A Mexican court has ruled against Carlos Slim, the world’s richest man, in his bid to enter the country’s television market, a government official told Reuters late Thursday. Gerardo Sanchez, legal director for Mexico’s Communications and Transport Ministry (SCT), said the appeals court on Thursday threw out an injunction filed by Slim’s Telmex, the country’s dominant phone and internet provider, against an earlier ruling in the case.
The decision means Telmex will have to reapply from scratch for a TV license, Sanchez said.
“This is a firm decision that denies the injunction by Telmex and recognizes the validity of the government’s resolution,” Sanchez said.
The SCT rejected Telmex’s bid to offer pay TV in May 2011 on the basis it had not met regulators’ demands to provide rivals with fair access to its network. Telmex argued to the court that it had met all its obligations.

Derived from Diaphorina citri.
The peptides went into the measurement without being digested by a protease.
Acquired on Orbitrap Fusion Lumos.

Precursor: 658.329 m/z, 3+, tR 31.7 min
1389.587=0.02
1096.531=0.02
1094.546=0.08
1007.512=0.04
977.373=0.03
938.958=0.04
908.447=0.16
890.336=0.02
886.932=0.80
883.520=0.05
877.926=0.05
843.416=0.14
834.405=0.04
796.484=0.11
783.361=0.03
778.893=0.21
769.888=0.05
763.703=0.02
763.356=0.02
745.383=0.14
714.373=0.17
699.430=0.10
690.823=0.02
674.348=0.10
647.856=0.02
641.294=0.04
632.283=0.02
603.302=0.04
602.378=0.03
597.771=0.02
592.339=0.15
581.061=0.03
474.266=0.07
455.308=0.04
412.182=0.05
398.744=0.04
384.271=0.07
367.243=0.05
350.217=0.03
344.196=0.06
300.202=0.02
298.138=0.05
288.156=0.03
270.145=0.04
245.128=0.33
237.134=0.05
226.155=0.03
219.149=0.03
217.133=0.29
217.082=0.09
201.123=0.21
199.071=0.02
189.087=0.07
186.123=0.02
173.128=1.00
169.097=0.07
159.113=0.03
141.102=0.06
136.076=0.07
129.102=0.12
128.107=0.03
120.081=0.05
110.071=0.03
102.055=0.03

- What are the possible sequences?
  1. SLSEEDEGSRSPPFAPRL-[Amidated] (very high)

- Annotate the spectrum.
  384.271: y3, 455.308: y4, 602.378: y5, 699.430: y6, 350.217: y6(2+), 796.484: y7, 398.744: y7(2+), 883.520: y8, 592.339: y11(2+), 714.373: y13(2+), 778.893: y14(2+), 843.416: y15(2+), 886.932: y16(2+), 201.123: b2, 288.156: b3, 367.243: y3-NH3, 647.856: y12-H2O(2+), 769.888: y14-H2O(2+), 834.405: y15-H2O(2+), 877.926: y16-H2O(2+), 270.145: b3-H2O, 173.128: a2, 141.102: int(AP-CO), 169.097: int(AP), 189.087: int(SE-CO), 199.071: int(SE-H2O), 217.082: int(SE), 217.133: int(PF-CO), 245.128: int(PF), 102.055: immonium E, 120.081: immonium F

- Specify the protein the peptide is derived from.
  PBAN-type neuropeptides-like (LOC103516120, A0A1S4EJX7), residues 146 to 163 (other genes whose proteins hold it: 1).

Slim is already a dominant force in the pay television market elsewhere in Latin America and his companies control around 70 percent of the mobile phone market in Mexico and about 80 percent of the fixed-line business.
Meanwhile, Slim’s America Movil SAB is has been considering starting an online service for movies and television shows in Mexico. It’s holding off on starting the service, similar to Netflix, until a regulatory ruling on whether showing video on the Internet would violate the TV ban. The company would use its distribution unit DLA Inc. to offer movies and shows as it already does in Argentina and Uruguay, with titles such as “Captain America” and “Lost.” America Movil said in October it agreed to buy DLA, then a unit of Claxson Interactive Group Inc. In addition to providing video content for Internet and mobile devices, DLA provides TV channels and pay-per-view programming to cable carriers in Latin America. America Movil’s online video services complement cable and satellite packages it offers across Latin America. The company had 13.4 million pay-TV subscribers at the end of 2011.